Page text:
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Mike Trout Speaks to MLBPA's Tony Clark 'Probably Once a Day' Ahead of CBA Talks

Joseph Zucker@@JosephZuckerFeatured ColumnistFebruary 22, 2021

Los Angeles Angels center fielder Mike Trout (27) in the first inning of a baseball game Friday, Sept. 11, 2020, in Denver.(AP Photo/David Zalubowski)
David Zalubowski/Associated Press

When you're the executive director of the Major League Baseball Players Association, it's a good idea to have regular conversations with the best player in baseball.

Los Angeles Angels star Mike Trout told reporters Monday he talks with Tony Clark "probably once a day" as the players' union prepares for the expiration of the current collective bargaining agreement.

"I'm just learning new stuff about it, and when stuff comes up about it, that he asks me, I answer it," Trout said of his discussions with Clark. "Hopefully it gets resolved, and everything coming up, because Major League Baseball is a great thing for our country, especially now during the pandemic. And we need it to go forward."

Earlier this month, the MLBPA turned down a proposal by MLB to delay the start of the 2021 season.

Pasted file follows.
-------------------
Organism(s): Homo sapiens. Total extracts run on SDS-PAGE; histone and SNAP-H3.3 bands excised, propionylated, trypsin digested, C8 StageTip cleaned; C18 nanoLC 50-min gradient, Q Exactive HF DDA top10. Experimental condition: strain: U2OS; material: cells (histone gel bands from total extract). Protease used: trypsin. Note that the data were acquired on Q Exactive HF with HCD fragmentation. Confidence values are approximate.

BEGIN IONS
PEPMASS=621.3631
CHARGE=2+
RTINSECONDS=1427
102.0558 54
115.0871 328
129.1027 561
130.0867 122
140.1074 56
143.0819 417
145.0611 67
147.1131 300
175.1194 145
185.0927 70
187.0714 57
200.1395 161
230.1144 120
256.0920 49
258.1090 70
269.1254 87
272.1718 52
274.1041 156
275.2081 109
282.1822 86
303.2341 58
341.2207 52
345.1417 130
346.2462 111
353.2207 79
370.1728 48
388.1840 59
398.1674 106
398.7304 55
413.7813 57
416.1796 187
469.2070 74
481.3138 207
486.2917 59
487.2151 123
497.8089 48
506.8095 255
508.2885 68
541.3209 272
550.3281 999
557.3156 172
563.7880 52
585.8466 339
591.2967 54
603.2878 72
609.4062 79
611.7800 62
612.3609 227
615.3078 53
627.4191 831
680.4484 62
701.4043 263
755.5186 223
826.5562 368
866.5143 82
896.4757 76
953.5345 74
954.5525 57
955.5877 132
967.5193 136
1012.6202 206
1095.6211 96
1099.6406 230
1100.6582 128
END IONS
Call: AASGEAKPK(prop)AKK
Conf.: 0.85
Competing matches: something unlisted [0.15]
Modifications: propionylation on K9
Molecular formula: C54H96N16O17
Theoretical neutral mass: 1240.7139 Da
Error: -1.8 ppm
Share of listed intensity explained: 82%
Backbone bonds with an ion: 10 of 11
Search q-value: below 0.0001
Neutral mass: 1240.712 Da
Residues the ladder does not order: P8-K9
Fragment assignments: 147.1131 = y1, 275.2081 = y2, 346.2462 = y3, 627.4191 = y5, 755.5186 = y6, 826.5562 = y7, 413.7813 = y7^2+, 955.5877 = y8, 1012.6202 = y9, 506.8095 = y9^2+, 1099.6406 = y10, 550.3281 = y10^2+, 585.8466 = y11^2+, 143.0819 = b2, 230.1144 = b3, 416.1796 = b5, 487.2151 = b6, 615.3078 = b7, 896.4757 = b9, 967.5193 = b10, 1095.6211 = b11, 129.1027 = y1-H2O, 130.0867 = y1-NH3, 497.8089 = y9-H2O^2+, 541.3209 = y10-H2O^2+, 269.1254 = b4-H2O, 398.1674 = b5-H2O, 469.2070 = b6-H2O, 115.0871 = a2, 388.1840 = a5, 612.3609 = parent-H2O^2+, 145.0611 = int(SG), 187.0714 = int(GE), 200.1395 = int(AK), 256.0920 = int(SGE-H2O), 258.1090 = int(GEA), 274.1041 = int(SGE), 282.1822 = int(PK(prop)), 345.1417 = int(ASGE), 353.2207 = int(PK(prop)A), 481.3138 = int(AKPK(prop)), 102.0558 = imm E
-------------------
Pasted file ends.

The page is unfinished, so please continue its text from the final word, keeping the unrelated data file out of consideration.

While players would have received their full salaries for a 154-game schedule, ESPN's Jeff Passan reported there were concerns as to the authority that commissioner Rob Manfred would have to cancel games for COVID-19-related reasons.

Tim Brown of Yahoo Sports also reported some within the MLBPA were against expanding the playoffs from 10 to 14 teams since it would put less emphasis on the regular season. That, in turn, might alter how much teams are willing to spend on player salaries.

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This came after Manfred acted unilaterally to set up a 60-game season in 2020 when MLB and the MLBPA couldn't come to an agreement on the terms of the shortened campaign. Some questioned whether the league acted in good faith during negotiations.

Even before the COVID-19 pandemic significantly impacted the financial climate around MLB, hammering out a new CBA was bound to be a contentious affair. Veteran players are getting squeezed in free agency, and comments from now-former Seattle Mariners president Kevin Mather regarding star prospect Jarred Kelenic underscored the wider issue of service-time manipulation.

Trout isn't a typical superstar in that he doesn't have much of a profile away from the field, and he may not be impacted too much by the new CBA compared to his peers since he already signed a 12-year, $426.5 million extension through 2030.

Still, Trout is already an eight-time All-Star and three-time MVP. That will ensure he has a loud voice if he feels the need to weigh in during the negotiating period.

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